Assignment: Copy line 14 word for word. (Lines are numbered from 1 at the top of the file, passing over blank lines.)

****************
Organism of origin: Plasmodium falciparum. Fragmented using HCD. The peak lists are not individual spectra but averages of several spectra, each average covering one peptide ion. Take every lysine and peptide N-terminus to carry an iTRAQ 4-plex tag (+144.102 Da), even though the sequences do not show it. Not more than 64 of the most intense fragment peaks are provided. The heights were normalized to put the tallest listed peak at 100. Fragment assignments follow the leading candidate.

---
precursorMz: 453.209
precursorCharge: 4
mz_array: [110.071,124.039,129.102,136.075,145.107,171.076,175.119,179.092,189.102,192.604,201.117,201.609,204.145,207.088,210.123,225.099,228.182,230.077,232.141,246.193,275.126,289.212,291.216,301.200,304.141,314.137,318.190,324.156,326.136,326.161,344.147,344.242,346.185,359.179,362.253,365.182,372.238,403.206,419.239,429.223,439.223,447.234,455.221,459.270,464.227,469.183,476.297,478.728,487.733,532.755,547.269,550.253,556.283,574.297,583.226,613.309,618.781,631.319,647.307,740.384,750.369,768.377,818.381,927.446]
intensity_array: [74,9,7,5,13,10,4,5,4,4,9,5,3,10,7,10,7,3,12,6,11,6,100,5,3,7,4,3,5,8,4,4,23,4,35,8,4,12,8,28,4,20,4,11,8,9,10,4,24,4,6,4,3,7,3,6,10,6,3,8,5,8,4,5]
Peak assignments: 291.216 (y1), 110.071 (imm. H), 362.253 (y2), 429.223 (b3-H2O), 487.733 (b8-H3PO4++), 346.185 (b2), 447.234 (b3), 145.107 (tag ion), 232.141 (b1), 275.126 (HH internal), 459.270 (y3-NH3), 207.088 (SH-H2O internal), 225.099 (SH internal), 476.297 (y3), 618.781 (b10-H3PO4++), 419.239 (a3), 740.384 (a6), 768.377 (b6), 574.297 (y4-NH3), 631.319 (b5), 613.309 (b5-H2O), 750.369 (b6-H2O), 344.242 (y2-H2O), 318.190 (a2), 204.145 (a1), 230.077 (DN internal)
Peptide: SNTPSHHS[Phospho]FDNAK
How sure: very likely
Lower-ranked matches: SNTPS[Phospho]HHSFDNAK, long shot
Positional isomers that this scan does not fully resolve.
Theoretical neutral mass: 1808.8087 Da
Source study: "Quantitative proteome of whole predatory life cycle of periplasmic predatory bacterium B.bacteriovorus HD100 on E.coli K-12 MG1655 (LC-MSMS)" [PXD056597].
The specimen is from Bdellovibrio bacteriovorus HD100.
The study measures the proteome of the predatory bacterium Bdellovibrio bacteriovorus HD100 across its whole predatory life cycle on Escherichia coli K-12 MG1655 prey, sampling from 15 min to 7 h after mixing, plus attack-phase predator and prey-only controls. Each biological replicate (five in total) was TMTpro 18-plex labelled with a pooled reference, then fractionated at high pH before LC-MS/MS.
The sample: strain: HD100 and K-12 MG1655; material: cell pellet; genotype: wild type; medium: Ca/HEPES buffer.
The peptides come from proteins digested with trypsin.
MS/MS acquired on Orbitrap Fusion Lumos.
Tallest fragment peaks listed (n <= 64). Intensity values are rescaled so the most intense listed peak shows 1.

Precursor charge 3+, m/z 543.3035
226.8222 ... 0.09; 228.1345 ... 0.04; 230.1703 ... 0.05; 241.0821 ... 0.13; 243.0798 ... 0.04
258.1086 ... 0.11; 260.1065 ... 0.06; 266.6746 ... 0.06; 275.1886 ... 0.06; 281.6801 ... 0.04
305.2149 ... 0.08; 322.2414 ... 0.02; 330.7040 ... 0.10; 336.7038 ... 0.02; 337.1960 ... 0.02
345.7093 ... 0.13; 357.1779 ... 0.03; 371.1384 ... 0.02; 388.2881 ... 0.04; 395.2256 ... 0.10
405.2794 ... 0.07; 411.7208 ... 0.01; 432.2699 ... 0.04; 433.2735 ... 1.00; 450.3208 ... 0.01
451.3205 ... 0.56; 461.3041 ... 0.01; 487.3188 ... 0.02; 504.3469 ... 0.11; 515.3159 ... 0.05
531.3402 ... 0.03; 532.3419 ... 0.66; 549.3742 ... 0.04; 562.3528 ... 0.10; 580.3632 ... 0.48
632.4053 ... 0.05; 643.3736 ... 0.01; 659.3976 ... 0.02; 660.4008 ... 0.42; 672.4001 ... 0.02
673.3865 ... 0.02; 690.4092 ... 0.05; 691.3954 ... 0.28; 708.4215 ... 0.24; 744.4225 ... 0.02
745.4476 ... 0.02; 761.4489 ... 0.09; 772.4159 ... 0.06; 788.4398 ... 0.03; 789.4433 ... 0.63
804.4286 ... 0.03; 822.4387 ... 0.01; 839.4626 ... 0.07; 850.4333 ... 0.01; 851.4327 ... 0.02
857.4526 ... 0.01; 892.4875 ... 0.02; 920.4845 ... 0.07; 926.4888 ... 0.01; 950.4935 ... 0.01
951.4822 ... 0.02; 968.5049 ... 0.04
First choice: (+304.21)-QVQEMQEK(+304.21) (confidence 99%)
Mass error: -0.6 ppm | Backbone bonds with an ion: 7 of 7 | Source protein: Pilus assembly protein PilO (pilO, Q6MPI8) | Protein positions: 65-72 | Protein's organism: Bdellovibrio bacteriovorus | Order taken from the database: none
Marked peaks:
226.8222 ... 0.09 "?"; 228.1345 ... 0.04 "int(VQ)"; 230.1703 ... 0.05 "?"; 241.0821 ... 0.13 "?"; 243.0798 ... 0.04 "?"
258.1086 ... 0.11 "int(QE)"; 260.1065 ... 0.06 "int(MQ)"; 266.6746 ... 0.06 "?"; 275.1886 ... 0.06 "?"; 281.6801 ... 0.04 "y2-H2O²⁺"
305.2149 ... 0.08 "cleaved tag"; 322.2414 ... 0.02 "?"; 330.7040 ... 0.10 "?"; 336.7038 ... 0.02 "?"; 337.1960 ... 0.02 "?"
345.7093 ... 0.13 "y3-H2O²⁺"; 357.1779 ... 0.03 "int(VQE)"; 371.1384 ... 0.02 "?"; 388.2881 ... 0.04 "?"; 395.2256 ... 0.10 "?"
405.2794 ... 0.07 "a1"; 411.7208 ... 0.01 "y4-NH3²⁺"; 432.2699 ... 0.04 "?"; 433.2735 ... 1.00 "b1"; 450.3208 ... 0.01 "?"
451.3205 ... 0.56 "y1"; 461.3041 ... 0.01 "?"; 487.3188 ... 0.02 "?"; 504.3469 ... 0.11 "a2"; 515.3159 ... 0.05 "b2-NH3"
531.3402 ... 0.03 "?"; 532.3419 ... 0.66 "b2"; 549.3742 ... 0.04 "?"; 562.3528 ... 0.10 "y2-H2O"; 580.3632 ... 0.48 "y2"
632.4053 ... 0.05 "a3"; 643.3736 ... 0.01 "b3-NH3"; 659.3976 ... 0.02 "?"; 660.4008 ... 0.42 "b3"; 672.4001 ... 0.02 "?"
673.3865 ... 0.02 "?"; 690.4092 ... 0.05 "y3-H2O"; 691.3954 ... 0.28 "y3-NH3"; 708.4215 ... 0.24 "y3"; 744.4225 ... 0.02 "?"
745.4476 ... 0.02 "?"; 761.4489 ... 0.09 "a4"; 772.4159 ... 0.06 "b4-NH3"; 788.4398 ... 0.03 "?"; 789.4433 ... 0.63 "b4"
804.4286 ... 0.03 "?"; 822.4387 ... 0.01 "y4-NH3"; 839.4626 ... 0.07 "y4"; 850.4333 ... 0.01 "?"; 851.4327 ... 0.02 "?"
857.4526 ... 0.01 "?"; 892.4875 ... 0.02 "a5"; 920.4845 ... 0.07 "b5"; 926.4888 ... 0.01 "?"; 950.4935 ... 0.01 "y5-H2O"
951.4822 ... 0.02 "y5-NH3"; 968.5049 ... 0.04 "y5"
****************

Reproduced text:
The specimen is from Bdellovibrio bacteriovorus HD100.